LAH: A question that may follow her to the campaign as it did on her book tour. Is it possible to be both a top cop and a reformer for progressives?

UNIDENTIFIED MALE: What do you say to those who hear that and read that and still say well, you're anti-police?

HARRIS: Well, it's just not true.

UNIDENTIFIED MALE: I mean, I had to ask.

HARRIS: And that's why I say we've got to talk truth. It's just not true -- it's not true. It's not true, period.

(END VIDEOTAPE)

GORANI: Kamala Harris, they're announcing she is running for president.

Still to come tonight, a millionaire businessman says he hopes animals are treated better than he was while he was jailed in Japan.

[14:45:00] New questions about Japanese justice, straight ahead.

(COMMERCIAL BREAK)

GORANI: Former Nissan CEO, Carlos Ghosn says he will respect any conditions, if he is granted bail.

Now, remember, he's been in jail in Japan since late last year, accused of financial misconduct. His case has drawn a lot of attention to the

country's justice system.

CNN's Will Ripley talked with another high-profile businessman who spent months behind bars there.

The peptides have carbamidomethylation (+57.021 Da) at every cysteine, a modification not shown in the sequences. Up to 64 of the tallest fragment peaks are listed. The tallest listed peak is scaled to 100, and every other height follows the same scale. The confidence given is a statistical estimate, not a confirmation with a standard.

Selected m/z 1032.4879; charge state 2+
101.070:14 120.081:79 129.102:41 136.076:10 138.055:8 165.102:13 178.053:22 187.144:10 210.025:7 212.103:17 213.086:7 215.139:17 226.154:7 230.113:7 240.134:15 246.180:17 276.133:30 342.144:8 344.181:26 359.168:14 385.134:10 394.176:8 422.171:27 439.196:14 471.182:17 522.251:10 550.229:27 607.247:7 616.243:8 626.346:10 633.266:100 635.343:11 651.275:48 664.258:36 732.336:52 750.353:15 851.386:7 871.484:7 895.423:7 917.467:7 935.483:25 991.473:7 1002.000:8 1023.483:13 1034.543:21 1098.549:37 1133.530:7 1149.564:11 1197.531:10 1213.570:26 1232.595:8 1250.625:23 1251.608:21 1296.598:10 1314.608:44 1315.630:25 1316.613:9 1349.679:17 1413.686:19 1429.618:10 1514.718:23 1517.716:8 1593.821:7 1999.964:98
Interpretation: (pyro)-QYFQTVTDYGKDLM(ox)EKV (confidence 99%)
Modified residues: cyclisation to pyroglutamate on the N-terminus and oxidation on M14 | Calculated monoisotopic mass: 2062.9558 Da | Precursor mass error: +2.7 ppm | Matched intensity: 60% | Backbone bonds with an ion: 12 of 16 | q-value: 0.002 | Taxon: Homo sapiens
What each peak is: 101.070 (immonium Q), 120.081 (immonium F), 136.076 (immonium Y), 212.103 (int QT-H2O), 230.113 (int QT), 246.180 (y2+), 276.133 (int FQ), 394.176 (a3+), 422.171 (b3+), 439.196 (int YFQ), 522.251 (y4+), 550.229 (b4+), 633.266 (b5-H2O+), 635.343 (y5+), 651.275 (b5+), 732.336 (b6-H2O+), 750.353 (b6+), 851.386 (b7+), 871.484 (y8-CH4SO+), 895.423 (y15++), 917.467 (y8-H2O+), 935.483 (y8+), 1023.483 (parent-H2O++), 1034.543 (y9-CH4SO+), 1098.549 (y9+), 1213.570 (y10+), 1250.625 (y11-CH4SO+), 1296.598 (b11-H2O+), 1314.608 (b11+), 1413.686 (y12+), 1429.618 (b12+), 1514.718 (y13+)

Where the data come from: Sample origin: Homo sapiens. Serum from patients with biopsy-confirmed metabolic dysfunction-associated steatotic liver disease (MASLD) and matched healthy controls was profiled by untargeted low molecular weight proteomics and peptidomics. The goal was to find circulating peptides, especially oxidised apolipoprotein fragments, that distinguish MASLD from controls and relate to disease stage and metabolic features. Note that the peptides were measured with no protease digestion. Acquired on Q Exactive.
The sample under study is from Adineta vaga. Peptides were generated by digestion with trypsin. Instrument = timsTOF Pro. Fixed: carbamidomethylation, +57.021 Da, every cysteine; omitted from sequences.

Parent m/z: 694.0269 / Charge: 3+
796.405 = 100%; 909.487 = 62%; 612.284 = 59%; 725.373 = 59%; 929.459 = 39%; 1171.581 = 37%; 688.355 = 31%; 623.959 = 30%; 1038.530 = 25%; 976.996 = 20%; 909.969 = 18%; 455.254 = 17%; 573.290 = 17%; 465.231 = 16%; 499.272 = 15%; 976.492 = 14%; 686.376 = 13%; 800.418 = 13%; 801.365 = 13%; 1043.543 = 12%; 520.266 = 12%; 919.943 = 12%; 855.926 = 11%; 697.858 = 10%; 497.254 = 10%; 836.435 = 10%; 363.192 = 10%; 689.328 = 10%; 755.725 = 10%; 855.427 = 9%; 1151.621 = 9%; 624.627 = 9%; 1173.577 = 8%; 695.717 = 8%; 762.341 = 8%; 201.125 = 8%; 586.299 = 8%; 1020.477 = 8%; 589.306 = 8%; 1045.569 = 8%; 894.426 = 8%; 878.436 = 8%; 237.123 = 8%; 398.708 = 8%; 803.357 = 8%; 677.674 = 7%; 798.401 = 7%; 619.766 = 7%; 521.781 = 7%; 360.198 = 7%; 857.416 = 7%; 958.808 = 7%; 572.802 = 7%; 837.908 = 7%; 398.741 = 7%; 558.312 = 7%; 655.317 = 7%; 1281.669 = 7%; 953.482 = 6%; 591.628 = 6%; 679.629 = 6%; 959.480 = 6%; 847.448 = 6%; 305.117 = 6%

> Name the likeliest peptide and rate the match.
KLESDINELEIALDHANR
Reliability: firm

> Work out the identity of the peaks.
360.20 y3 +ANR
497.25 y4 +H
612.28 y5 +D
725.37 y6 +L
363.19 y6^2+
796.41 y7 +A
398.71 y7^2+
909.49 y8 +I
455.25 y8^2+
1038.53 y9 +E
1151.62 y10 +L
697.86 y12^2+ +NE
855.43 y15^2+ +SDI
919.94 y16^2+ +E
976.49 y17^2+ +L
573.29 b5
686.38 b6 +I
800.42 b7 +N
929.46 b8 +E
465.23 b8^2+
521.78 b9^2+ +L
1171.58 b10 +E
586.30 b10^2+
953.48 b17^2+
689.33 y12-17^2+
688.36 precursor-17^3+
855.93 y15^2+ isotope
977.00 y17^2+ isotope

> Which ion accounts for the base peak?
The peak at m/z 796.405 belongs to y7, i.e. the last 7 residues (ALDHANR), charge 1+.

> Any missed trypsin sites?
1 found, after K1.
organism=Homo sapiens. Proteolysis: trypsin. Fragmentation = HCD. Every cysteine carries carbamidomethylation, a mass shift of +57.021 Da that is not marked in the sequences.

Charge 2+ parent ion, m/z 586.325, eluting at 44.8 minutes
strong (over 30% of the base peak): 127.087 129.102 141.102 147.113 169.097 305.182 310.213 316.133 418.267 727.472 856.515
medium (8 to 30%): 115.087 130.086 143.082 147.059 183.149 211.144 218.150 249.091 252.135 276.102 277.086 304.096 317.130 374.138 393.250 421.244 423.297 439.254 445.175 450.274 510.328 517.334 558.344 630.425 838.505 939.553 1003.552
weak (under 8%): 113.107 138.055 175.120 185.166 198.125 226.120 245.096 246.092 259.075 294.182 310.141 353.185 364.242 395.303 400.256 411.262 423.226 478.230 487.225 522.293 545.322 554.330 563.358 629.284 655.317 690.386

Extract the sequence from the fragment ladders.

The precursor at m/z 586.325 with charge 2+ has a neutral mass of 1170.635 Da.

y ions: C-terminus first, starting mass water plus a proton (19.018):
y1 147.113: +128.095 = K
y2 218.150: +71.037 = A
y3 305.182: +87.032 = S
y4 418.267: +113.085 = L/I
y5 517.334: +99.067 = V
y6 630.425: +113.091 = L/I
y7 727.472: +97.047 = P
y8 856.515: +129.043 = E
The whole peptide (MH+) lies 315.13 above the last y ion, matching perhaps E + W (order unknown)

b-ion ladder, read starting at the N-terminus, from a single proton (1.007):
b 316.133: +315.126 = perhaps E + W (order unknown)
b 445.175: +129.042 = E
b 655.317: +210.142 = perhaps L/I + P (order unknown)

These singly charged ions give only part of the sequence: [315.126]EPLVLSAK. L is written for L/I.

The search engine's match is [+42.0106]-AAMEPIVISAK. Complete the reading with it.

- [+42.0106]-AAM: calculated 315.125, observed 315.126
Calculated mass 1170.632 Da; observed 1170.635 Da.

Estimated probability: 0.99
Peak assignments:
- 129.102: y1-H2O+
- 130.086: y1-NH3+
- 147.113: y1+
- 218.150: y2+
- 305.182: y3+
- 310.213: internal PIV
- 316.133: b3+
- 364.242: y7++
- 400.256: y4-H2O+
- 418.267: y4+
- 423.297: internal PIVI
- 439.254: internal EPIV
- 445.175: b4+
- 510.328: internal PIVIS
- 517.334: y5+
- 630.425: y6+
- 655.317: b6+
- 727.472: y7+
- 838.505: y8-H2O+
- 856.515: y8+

(BEGIN VIDEOTAPE)

WILL RIPLEY, CNN INTERNATIONAL CORRESPONDENT: If anyone knows what ex- Nissan Chairman, Carlos Ghosn, might be going through, it's Mark Karpeles. Like Ghosn, Karpeles is a French businessman in Japan who made a fortune

and lost his freedom, accused of financial misconduct.

MARK KARPELES, CEO, MT. GOX: Well, I wouldn't want this to anyone.

RIPLEY: You wouldn't wish it on anybody.

KARPELES: No.

RIPLEY: Even your worst enemy.

KARPELES: Even my worst enemy. Even humanity's worst enemy.

RIPLEY: Karpeles was a multimillionaire by age 30, owner and CEO Mt. Gox, which was the largest bitcoin exchange in the world. Until nearly half a

billion dollars of the digital currency vanished, a crime that remains unsolved.

After his company went bankrupt, Japanese police charged Karpeles with embezzling $3 million and with breach of trust, the same charge as Ghosn.

KARPELES: There is a very big feeling of powerlessness. Whatever you do, there's nothing you can do.

RIPLEY: Karpeles, who's repeatedly denied the charges, kept detailed notes of nearly 12 months in Japanese custody. He says police interrogated him

for 50 days straight, up to eight hours a day, without his lawyer. It may sound mind-boggling to many, but this is perfectly in line with Japanese

law.

KARPELES: The more you try to deny being guilty, the harsher it gets.

RIPLEY: Closing arguments in his trial ended last month. The verdict is expected in March. Karpeles continues to insist he's innocent. But legal